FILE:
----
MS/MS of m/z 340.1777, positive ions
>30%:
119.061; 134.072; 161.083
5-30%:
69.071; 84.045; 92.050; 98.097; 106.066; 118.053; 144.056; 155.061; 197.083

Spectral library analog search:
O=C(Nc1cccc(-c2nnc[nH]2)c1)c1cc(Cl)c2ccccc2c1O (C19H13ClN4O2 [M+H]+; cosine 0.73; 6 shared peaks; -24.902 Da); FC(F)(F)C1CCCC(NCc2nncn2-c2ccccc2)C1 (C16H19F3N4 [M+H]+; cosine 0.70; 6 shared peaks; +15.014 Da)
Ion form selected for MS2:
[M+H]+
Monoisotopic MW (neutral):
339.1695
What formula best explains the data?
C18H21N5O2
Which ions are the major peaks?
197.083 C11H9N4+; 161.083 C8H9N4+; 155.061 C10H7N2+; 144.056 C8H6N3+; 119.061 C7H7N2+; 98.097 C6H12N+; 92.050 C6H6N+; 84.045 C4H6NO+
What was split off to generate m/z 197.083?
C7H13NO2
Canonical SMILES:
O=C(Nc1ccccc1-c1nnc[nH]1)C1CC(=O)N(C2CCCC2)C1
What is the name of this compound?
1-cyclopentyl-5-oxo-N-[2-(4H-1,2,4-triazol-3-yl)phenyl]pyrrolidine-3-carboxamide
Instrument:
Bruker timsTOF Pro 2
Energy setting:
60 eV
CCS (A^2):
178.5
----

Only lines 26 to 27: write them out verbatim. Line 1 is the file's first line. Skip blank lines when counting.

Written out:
CCS (A^2):
178.5